One event that I didn't want to miss, however, was the November 22 installment of the administration's series of Housing Strategy meetings, where participants were asked to put Lego blocks on maps of Newton to indicate where they would put higher density housing. One of my concerns is that opinions collected from a small number of people, on the Sunday before Thanksgiving, under rules and format set by an administration determined to build more housing and high-density housing regardless of the impacts on school overcrowding, traffic, taxes, and loss of open space, would be used to justify future policy decisions.
I thought it was important for people who were not able to attend, or who did not even know this event was happening, to be able to hear the discussion, hence the video. With ten tables in the breakout session portion (which starts about one hour into the video), I couldn't be everywhere, so that portion is only a random sampling, but I think it captures the competing viewpoints. It's striking, though, that one thing that people had in common was that no one seemed to like teardowns. (So what is the city doing about that? Nothing.)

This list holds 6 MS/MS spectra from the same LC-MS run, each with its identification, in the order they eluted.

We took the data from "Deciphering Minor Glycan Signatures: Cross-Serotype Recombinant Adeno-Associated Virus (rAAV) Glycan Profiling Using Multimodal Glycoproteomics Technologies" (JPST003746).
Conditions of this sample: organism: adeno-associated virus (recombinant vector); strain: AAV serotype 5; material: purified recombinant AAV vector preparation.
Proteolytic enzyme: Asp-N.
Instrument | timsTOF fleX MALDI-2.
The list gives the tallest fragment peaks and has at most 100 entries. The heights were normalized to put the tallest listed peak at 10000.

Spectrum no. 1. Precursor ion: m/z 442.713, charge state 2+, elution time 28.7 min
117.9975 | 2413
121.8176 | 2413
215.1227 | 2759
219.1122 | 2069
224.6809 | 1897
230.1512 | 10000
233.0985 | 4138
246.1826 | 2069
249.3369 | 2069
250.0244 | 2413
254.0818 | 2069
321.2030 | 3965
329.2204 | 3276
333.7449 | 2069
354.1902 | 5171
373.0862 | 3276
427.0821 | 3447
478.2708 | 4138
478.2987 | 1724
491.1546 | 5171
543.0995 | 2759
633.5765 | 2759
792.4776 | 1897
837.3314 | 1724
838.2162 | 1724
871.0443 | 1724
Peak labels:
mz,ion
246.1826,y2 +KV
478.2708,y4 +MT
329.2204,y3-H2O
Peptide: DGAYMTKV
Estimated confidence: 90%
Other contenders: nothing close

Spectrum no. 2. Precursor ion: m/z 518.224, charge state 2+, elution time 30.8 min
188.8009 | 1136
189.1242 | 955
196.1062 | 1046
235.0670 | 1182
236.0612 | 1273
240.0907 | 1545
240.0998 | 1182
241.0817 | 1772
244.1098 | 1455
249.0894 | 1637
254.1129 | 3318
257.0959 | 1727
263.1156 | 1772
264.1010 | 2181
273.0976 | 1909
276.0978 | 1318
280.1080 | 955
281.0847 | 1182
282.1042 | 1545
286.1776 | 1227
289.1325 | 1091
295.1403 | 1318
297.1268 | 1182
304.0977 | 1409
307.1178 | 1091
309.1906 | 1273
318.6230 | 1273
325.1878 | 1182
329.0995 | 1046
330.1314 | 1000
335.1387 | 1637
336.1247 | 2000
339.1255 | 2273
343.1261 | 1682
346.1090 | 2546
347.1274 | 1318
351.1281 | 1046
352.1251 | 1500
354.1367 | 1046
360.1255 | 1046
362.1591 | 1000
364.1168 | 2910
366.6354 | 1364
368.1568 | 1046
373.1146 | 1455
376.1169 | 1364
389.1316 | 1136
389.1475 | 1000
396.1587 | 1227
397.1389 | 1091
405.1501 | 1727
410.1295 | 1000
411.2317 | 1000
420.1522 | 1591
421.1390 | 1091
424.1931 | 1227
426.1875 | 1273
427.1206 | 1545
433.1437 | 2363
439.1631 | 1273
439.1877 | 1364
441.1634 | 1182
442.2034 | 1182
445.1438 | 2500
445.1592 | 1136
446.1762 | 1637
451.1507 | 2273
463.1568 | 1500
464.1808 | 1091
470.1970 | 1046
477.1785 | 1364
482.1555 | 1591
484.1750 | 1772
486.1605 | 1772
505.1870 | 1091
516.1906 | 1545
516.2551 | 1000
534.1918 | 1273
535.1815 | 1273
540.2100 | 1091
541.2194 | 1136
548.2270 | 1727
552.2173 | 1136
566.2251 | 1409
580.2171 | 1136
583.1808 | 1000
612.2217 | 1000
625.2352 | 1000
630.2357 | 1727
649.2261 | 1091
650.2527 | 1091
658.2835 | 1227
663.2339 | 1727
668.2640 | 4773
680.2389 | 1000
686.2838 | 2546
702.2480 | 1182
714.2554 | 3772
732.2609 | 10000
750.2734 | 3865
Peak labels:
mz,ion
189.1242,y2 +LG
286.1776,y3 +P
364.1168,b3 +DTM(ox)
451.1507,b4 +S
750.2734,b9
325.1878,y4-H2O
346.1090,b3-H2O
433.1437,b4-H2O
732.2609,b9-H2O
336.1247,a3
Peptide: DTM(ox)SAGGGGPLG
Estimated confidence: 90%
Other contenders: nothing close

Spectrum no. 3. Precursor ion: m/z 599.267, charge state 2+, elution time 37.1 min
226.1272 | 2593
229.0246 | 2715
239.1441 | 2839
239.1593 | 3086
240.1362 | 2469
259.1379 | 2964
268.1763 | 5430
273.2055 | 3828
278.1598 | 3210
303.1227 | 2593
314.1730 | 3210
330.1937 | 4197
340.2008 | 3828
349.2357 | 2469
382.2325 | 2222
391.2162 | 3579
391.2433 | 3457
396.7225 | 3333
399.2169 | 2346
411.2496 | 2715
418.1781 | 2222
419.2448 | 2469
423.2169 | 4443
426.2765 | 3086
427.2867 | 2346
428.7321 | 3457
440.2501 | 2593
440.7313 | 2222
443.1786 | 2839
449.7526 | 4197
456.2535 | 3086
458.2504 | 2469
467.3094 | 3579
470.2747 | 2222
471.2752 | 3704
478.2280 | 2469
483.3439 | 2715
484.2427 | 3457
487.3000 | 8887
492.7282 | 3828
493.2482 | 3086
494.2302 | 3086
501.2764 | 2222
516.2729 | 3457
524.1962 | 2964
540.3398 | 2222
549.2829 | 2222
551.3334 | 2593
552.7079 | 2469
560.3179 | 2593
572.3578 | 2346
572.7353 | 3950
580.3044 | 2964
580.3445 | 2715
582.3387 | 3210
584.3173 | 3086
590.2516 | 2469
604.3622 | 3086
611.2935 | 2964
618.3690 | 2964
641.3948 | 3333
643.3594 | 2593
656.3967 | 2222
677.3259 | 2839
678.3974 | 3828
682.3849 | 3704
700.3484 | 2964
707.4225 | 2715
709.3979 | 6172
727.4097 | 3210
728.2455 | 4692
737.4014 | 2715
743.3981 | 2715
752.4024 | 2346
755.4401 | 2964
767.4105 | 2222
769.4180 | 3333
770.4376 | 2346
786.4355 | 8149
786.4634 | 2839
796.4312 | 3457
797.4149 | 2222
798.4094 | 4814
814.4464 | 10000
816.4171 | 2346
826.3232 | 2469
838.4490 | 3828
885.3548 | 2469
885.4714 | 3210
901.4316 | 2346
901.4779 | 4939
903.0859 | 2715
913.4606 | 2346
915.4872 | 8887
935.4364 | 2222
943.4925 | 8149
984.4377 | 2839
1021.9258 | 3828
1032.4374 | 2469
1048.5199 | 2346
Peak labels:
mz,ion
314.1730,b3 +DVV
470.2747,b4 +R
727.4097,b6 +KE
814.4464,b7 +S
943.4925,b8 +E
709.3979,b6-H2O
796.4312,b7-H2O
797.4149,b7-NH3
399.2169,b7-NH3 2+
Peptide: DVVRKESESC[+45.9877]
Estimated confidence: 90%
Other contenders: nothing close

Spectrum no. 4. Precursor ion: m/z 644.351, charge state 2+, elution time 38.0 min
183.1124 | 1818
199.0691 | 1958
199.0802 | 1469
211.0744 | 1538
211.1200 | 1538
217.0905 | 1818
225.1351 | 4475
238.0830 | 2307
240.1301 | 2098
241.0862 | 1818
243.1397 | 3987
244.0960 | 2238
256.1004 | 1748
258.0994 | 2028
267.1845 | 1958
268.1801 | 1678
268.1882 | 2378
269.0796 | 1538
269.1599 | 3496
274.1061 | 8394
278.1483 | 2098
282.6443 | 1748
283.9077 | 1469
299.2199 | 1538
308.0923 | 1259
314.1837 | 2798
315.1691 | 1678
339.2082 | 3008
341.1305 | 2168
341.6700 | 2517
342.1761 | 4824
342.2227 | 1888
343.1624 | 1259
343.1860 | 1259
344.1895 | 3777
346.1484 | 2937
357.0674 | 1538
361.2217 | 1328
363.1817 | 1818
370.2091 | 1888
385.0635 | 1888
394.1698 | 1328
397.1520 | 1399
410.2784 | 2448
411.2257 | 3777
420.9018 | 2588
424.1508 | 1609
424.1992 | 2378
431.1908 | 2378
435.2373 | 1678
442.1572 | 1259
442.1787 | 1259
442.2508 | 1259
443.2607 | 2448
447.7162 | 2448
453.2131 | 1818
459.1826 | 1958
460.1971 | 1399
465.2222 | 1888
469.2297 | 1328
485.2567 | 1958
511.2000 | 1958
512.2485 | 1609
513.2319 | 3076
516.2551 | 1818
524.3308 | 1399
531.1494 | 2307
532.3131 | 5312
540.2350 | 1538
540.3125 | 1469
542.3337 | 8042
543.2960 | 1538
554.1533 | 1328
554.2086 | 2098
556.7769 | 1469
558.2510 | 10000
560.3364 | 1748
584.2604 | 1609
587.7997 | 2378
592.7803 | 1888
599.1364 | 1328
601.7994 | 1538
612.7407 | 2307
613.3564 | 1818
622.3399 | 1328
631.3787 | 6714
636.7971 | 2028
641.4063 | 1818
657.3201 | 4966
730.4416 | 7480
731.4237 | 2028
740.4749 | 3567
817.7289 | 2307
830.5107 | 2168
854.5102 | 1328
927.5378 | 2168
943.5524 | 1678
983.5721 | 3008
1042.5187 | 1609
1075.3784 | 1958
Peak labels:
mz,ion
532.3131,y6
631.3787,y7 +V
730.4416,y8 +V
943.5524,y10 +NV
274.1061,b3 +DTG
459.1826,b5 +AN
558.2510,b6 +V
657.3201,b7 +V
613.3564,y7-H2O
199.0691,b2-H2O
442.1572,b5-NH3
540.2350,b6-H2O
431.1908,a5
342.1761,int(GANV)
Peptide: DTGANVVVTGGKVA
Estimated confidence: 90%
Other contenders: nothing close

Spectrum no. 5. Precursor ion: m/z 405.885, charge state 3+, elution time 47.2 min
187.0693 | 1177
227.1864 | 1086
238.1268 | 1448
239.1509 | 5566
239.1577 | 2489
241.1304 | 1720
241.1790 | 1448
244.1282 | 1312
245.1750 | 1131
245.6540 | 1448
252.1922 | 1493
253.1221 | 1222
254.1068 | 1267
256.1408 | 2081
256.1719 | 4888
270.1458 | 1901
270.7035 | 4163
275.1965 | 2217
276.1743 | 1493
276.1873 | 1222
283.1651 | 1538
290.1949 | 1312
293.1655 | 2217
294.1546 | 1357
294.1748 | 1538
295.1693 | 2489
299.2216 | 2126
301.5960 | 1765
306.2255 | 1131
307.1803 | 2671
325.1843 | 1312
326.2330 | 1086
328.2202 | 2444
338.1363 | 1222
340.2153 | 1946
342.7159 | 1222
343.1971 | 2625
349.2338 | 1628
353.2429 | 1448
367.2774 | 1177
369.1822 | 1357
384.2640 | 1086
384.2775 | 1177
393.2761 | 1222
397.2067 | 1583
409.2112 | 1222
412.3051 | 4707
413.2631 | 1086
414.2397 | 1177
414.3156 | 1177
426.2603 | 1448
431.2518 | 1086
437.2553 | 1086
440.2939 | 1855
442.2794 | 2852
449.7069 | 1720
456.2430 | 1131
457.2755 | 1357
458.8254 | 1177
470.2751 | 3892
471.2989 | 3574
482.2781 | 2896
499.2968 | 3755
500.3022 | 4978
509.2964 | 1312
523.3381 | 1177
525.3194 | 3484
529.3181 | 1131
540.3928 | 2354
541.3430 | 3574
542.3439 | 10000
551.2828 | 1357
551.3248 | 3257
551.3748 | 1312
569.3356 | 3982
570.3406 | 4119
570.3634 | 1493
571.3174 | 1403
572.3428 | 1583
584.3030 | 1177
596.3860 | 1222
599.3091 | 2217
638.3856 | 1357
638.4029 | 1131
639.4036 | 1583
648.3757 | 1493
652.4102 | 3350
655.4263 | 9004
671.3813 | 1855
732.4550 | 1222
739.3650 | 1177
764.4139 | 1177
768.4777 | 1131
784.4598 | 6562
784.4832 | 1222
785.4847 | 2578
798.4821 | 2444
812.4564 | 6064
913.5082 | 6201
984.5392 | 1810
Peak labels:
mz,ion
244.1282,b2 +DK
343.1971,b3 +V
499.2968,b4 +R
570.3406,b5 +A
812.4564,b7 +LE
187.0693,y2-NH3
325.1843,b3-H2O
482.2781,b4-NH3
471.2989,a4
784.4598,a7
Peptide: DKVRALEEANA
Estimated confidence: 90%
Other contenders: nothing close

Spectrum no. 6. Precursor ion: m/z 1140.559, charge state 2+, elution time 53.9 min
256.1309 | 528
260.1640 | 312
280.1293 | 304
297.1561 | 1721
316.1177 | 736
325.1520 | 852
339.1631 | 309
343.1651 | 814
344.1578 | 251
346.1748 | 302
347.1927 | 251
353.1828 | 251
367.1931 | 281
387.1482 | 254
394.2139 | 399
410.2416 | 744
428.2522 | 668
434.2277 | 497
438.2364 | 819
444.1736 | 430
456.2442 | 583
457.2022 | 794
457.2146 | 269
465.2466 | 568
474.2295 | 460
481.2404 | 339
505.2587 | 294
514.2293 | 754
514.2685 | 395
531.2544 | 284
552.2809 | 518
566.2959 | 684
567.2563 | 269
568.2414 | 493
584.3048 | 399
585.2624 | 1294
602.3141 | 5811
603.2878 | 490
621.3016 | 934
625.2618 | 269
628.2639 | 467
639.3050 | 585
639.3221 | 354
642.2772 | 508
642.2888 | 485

Contrary to my fear that this exercise would attract mainly people interested in building more and more housing until "demand" is satisfied (when would that be?), there actually seemed to be quite a lot of pushback on the premise of more housing development being needed or desirable.
But the rules of the "game" seemed designed to achieve a particular outcome. I was especially disturbed by how the consultant invited participants to convert commercial and industrial property to residential -- calling that an "opportunity" -- when our percentage of commercial property is already low, and we need to preserve and expand our commercial tax base to have any hope of paying for $1 billion of unfunded pension and OPEB liabilities. And as I say near the end of the final Q&A period, I question why the administration is pushing what amounts to a 10% increase in housing units in a city that many of us feel is already fully built out, (And it's not even clear that 3,200 units is the target, or whether it could be higher.)
A big thank you to my fellow former candidate, Chris Pitts, for processing the video clips and getting this 2 hour 40 minute video uploaded to YouTube. I hope people will take the time to watch it, and let our elected officials know what they think.